Toddlers develop a preference for one parent as a way to assert independence

Parental Preference in Toddlers

by Kristen Fisher

If your child spent her first year of life reaching for you every time Dad came near, you're probably wondering why she suddenly runs screaming for his arms the minute you try to change her clothes. Toddlers often show a preference for one parent over another, and the behavior can last for several months. As tough as this phase is for the unfavored parent, it's a normal part of development for toddlers and is a sure sign your little one is growing up.

Why Preferences Develop

Parental preferences usually occur among toddlers because kids this age are developing a stronger sense of self and learning how to exercise control over their worlds. Sure, it can feel like a stab in the heart when your daughter demands, "I want Daddy to do it" every time you go to help her, but her behavior is a healthy sign she's learning how to assert her independence. By making it clear she wants Daddy, she's practicing her new-found ability to make her own decisions.

Preference vs. Love

For many parents, knowing why their toddlers prefer the other parent doesn't make it any easier to take. A child's reason for choosing one parent over another isn't always clear, but it's never a reflection of how much he loves you. He might choose you over Dad because you spend the most time with him and you know just how to soothe, entertain and snuggle him. Or maybe he's always asking for Daddy because as the parent who works all day, Dad is more of a novelty. Whether you're currently the favorite or you're getting the brush-off, rest assured it won't last forever. "Eventually, your child will strike a balance of affection for both parents based on shared interests or activities," says pediatrician Dr. Ari Brown, author of the book, "Toddler 411: Clear Answers and Smart Advice for Your Toddler."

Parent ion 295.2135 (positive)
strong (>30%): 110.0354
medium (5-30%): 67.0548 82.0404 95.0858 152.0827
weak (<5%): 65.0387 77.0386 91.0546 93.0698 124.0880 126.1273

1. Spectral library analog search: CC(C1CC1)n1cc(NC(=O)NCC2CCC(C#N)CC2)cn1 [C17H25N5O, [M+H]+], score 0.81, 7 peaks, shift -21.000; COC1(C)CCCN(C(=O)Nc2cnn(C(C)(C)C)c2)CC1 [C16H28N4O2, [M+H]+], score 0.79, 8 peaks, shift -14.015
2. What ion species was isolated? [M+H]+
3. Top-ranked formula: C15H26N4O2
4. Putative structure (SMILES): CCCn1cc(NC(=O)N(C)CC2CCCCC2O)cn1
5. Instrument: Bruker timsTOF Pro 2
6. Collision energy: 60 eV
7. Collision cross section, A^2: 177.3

How to React

The next time your daughter pushes you away and goes running for Daddy, avoid scolding, acting hurt or trying to force her to come back to you. Toddlers need to know that you love and support them no matter how they treat you, so keep it light and say something like, "I understand you want Daddy to read stories tonight. Maybe you'll let me read tomorrow. I love you." You can even make time for yourself. Read, catch up on your favorite TV show, do your nails or channel your inner guru. Maintaining a loving and affectionate attitude toward your toddler, even when she's pushing you away, will give her a sense of security and self-confidence, says attachment parenting expert Dr. Susan Markel, author of the book, ''What Your Pediatrician Doesn't Know Can Hurt Your Child: A More Natural Approach to Parenting.''

Nurturing Relationships

Parental preference is just one of the many phases that toddlers go through, but while you're waiting this one out, you don't have to give up all quality time with your child. Choose a special activity or outing that only you get to enjoy with your son, and he'll come to look forward to these regular 'dates'. Or spend time reading and snuggling together, which is a particularly great way to bond with your toddler, according to Anne Marie Bausch, a pediatrician at Methodist Physicians Clinic Regency. And if you're the favored parent, you can subtly encourage him to enjoy more time with the your partner by pointing out how great Dad is at making silly faces or by arranging a special activity for the two of them to do together. Just make sure you're never forcing your toddler to be with one parent against his will; his choices need to be respected.

About the Author

Kristen Fisher is a freelance writer and editor with professional experience in both print and online media. She has published articles on a wide variety of topics including health, fitness, nutrition, home and food, and her work has appeared in "Connections Magazine" and on She graduated from the University of Arizona with a degree in psychology.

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